Evaluating limping dogs is a daily part of life in a veterinary hospital. One of the most common causes of rear leg lameness is rupture of the stifle’s (knee’s) cranial cruciate ligament (CrCL). Also a common injury in people (known as an ACL tear), in dogs, the tear is most often the result of slow degeneration of the ligament rather than the result of sudden trauma. Because of this difference, surgical replacement of the ligament is not a successful treatment option. This has led to the development of multiple surgical techniques to correct the resultant joint instability. Consultation with a veterinarian, including physical examination and x-rays, can help select the best option for each individual pet.
Extracapsular suture stabilization – There are many variations of this popular technique, but the goal is to mimic the function of the ruptured CrCL by placing a suture outside the knee joint, in a similar orientation to the original ligament. This technique works best in smaller breeds and inactive dogs.
Tightrope – This variation of extracapsular repair uses a specifically developed suture and implant combination for more accurate placement of the implant and better suture strength.
Tibial Plateau Leveling Osteotomy (TPLO) – TPLO involves making a circular cut in the shin bone and rotating its joint surface to a near level orientation. This renders the knee more stable without the need for the CrCL. The cut in the bone is stabilized with a plate and screws. This procedure is preferred for young, active, and larger dogs.
Tibial Tuberosity Advancement (TTA) – TTA is another way to accomplish the same mechanical advantage obtained with TPLO but uses a linear cut along the front of the shin bone. This cut is also stabilized with a plate and screws. The choice between TPLO and TTA is often based on surgeon preference. There is no current data to suggest that one is better than the other.
The cost of these procedures varies amongst veterinary hospitals, depending on the degree of anesthetic monitoring, level of surgeon training, cost of supplies used, and amount of post-operative care. CrCL surgery commonly costs $2500 to $3500.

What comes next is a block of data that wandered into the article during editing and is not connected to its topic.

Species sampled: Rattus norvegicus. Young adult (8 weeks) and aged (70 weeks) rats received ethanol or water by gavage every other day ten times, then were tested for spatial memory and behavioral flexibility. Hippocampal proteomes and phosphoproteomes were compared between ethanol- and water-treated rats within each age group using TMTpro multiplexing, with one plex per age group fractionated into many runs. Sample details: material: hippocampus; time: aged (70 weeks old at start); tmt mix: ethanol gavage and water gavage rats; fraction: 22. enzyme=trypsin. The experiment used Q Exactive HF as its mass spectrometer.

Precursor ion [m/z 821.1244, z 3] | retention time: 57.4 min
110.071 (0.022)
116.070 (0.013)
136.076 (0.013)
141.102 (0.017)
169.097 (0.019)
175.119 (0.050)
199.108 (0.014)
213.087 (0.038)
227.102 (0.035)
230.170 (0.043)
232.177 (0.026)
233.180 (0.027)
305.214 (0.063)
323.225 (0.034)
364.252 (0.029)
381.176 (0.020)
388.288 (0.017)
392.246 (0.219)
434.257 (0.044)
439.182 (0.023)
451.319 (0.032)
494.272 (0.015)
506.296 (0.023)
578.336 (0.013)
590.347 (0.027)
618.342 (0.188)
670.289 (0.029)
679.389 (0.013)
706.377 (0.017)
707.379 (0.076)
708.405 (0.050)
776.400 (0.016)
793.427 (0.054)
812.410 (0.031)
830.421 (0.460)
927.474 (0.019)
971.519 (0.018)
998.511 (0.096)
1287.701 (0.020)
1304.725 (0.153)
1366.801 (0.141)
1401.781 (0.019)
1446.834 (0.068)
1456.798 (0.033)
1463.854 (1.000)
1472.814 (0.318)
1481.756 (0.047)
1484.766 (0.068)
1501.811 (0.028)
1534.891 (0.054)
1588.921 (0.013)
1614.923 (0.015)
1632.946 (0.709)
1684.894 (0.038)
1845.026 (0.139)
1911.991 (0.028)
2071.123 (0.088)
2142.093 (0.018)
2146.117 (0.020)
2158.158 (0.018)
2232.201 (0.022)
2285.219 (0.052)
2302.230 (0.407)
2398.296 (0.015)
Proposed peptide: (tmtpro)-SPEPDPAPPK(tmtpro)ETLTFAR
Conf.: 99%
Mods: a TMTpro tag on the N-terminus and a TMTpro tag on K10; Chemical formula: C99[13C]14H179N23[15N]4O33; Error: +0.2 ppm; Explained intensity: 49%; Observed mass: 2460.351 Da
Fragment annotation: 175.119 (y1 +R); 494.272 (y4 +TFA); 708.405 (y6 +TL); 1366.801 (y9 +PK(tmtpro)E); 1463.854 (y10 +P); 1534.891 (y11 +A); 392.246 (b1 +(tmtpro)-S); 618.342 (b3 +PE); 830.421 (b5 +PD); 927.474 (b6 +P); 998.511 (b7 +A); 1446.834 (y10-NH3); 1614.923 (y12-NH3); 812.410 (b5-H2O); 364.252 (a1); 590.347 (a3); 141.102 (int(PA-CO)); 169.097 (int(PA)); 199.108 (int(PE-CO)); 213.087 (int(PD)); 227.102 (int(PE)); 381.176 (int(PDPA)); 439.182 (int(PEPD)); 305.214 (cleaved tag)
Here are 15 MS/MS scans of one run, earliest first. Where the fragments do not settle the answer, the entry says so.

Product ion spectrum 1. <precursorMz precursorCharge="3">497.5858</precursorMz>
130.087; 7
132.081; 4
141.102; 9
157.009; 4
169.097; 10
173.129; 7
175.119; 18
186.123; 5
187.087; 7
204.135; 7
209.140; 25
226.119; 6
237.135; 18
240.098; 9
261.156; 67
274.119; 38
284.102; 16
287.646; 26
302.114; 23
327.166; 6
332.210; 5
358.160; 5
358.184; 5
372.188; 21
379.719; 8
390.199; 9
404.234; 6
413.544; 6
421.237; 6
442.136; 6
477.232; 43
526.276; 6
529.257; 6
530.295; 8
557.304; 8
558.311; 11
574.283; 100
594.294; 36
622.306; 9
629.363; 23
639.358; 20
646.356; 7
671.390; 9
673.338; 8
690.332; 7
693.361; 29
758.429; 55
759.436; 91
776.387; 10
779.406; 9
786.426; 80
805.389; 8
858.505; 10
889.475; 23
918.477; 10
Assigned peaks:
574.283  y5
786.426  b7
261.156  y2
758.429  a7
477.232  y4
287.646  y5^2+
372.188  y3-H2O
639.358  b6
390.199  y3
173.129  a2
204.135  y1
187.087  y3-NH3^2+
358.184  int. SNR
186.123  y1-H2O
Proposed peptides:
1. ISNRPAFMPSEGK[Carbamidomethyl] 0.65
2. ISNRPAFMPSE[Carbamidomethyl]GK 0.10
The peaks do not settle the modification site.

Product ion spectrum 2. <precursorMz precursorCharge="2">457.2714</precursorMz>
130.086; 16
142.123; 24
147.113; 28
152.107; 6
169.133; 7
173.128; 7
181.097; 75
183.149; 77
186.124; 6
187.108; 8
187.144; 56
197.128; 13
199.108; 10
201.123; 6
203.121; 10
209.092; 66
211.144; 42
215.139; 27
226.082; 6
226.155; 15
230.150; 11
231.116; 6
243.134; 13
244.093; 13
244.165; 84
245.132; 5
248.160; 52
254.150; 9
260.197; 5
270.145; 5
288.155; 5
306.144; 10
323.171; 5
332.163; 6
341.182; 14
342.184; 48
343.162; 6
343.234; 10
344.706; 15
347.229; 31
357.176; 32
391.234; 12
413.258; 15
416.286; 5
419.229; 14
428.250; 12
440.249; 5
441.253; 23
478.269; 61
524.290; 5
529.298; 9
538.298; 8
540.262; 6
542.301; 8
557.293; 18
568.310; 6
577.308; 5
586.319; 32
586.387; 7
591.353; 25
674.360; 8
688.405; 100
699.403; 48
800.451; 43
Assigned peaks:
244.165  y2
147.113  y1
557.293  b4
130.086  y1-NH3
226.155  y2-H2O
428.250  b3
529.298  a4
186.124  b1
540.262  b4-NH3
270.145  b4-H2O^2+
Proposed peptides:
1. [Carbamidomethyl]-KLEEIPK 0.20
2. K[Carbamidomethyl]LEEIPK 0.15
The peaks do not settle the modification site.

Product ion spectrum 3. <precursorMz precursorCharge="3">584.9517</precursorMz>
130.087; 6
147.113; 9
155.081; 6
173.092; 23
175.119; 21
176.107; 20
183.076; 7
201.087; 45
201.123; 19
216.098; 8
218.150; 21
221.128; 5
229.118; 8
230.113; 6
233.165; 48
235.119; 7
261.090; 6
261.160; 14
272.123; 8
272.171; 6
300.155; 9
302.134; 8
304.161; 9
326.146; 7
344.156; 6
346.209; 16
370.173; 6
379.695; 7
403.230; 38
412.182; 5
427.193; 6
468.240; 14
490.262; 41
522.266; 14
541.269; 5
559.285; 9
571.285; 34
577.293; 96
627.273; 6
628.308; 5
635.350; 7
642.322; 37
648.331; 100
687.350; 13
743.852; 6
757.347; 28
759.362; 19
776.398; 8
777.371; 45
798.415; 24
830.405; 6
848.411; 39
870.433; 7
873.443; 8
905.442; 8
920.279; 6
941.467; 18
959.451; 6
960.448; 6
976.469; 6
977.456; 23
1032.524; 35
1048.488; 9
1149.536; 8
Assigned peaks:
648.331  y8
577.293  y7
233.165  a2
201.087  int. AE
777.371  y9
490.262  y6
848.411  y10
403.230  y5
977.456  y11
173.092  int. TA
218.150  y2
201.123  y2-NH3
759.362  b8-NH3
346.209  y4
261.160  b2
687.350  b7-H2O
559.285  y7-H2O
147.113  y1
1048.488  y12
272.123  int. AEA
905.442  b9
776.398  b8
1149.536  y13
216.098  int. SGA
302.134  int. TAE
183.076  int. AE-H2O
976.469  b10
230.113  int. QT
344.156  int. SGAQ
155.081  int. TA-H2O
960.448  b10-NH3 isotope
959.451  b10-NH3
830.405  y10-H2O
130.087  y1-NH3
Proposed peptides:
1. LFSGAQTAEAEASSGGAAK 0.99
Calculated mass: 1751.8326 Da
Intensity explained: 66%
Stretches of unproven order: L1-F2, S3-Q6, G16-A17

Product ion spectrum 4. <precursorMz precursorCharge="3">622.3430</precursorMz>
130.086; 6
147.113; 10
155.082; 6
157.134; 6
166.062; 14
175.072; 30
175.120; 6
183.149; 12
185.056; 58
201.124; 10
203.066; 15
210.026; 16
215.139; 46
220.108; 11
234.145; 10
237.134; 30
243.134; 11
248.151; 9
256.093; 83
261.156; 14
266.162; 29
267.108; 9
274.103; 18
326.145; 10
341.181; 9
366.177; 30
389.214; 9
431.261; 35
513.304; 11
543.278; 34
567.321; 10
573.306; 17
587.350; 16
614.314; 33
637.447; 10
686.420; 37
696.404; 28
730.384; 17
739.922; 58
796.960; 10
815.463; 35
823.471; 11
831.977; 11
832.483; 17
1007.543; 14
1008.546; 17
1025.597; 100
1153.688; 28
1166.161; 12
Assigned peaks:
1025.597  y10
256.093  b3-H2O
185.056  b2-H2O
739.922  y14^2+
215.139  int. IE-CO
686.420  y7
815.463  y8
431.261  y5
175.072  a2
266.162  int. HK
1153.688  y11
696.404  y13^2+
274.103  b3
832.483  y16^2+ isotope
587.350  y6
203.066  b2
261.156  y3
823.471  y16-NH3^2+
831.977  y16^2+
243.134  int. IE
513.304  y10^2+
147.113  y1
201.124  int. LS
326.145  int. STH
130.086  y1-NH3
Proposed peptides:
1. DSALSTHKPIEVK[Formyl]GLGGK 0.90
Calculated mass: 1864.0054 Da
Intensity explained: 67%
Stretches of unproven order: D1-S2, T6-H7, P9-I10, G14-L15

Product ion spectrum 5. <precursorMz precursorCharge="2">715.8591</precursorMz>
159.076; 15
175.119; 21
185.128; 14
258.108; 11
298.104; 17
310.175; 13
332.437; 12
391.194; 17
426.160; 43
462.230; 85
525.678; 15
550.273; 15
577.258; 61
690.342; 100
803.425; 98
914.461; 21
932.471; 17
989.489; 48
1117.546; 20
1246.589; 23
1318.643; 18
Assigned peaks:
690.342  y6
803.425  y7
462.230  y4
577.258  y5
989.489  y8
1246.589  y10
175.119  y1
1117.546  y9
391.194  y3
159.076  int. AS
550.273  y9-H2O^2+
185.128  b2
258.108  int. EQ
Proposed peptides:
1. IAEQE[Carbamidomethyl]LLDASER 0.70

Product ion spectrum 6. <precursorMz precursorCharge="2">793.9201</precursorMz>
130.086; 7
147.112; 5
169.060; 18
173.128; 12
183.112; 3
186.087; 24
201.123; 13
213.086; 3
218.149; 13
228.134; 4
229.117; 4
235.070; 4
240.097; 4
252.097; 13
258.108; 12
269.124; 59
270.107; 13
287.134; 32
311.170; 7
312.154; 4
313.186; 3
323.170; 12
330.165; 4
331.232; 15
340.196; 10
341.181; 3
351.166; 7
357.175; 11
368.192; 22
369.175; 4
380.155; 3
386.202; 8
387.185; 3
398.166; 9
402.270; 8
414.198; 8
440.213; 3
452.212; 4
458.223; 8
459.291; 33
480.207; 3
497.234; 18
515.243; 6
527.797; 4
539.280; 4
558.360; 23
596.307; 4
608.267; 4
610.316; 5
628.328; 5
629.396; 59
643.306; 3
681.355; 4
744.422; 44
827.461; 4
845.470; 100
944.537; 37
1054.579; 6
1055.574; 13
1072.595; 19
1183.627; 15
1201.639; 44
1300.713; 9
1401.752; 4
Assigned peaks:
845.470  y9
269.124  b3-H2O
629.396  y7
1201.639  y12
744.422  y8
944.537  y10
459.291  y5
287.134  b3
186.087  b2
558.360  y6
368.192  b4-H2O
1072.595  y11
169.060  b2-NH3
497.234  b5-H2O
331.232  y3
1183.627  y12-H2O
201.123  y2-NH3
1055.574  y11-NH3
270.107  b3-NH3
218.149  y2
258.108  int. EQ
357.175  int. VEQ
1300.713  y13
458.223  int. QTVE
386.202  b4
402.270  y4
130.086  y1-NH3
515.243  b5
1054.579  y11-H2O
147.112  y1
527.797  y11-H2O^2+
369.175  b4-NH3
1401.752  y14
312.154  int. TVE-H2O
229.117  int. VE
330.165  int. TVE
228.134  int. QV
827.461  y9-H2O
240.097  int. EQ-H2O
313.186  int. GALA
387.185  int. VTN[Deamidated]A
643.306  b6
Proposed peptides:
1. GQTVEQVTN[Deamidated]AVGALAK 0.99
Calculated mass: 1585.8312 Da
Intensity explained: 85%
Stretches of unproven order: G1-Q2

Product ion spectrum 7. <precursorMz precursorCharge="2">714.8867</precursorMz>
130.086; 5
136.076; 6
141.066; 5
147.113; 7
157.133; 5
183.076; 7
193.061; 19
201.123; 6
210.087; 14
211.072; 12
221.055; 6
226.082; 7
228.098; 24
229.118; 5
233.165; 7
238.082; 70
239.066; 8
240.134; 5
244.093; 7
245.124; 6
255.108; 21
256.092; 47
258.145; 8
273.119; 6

The earlier surgery is performed, the more effective it is. Ample evidence shows that rehabilitation therapy by a trained practitioner can also improve recovery from surgery.
Postoperative care at home is critical for success with any surgery. In general, dogs need exercise restricted for eight to 12 weeks following the procedure. Exercise is usually limited to leash walks of gradually increasing distance. Pets should not be allowed off leash until four months after surgery. With techniques involving bone cuts and hardware placement, x-rays are taken six to eight weeks after surgery to confirm healing. Most pets can resume normal activities within four to six months. Oral anti-inflammatory medications are needed for several weeks.
Non-surgical options are generally not advised as the ideal form of treatment, but may be appropriate for certain individuals due to small size, inactive lifestyle, the presence of other diseases, or financial limitations.
Weight loss, activity restriction, and anti-inflammatory medications will not stabilize the knee, but — over time — the symptoms of pain and lameness may subside. However, return to normal activity levels will often be limited by the progression of arthritis in the knee joint.
No evidence suggests that physical therapy alone is a reliable replacement for surgical repair. Physical rehabilitation services include therapeutic exercises, therapeutic ultrasound, laser therapy, and massage therapy. Some veterinarians specialize in these techniques and can customize a plan for each pet.
Custom knee bracing is relatively new to canine orthopedics, and there is little scientific data on the topic. While a popular concept in humans with ACL injuries, the mechanics of the canine and human knee are very different, so treatment comparisons are unwise.
The long-term prognosis for dogs undergoing surgical repair of a ruptured CrCL is good, with reports of significant improvement in 85-90 percent of cases. Arthritis can develop regardless of treatment type, but it is expected to be slower with surgery. It is also important to note that half of dogs will experience the same injury in their opposite leg in the future.
Any lameness warrants evaluation by your veterinarian. If your canine companion develops an abnormal gait or has trouble using a limb, your veterinarian is ready to assist with diagnosis and treatment.
Rachel Walton received her Doctor of Veterinary Medicine from Colorado State University in 2007. She is an associate veterinarian at University Veterinary Hospital & Diagnostic Center in Salt Lake City.